Could my appointment be located in a small office off the beaten path? Oh heck no. Nope, this doctor’s office is located inside the hospital. Through the lobby. Down the hall. Up the elevator. On the fourth floor. I found a parking space, took a deep breath, and started walking. ‘Maybe people won’t notice me’, I foolishly optimistically thought to myself.

A mom and her daughter were walking down the aisle toward me. I quickly put my phone to my ear and pretended to have a conversation. I have no idea why I did that. I guess I thought it would make me look more normal if I was talking on the phone. You know, like I had actual friends to talk to. I suppose it doesn’t make you more normal if you’re only pretend-talking to imaginary people on the phone though. I didn’t hear what the little girl said, but I heard the mom clearly. She leaned toward her daughter and explained, “I don’t know, honey. Some people just don’t know how to dress.”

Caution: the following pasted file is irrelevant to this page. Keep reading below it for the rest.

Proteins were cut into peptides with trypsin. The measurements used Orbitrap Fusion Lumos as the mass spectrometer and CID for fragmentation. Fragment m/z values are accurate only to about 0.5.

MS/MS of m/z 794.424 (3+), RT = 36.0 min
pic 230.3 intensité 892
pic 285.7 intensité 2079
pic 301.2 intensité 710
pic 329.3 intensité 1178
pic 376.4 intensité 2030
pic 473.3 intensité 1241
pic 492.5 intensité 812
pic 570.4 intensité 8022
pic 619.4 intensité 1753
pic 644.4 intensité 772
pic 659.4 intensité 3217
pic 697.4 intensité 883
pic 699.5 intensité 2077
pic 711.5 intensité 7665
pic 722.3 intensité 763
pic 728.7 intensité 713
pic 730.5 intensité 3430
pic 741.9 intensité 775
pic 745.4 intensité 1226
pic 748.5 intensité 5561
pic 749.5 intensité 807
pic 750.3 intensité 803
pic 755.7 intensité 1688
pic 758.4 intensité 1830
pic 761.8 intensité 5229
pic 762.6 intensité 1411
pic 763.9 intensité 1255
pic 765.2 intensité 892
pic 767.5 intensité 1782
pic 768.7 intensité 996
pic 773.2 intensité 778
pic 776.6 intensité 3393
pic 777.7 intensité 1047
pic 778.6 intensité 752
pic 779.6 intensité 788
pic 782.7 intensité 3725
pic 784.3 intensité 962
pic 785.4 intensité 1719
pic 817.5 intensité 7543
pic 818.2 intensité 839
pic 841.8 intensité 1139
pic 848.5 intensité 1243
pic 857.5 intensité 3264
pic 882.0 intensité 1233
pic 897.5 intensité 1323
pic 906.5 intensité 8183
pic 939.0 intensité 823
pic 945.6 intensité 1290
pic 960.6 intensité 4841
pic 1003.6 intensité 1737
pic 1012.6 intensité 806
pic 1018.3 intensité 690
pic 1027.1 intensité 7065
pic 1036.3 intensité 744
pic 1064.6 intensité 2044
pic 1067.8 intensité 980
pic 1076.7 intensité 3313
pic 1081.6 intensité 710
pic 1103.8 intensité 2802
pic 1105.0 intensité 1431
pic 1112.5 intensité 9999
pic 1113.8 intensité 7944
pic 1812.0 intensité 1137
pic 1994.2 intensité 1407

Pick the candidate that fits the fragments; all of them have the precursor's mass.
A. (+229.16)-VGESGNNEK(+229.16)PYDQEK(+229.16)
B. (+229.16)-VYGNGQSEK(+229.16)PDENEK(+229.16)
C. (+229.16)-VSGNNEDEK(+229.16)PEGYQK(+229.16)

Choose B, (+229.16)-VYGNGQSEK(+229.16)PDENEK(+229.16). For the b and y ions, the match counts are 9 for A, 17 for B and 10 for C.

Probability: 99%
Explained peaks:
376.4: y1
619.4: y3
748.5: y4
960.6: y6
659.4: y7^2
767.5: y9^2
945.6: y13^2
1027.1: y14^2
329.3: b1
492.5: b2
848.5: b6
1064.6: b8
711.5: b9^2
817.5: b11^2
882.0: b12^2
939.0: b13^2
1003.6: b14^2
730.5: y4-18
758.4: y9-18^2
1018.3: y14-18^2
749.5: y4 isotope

I considered turning around, chasing them down, and explaining Wacky Tacky Day to them, but if someone who looked like I did today ran after me while having fake conversations on a phone, I’d probably get out the pepper spray. I entered the hospital lobby.

I get my blood drawn at this hospital every two weeks. The lobby is usually fairly empty. There are a couple volunteers at a desk, a person at registration, a person at the Starbucks counter, and less than half a dozen people sitting in chairs on any given day. Except today. Tables were set up in every spare inch of the lobby. Upon them were jewelry, bags, and other craft show type items. Apparently they were having a shopping/fundraising kind of event and everyone in Florida, Georgia, and Alabama was there.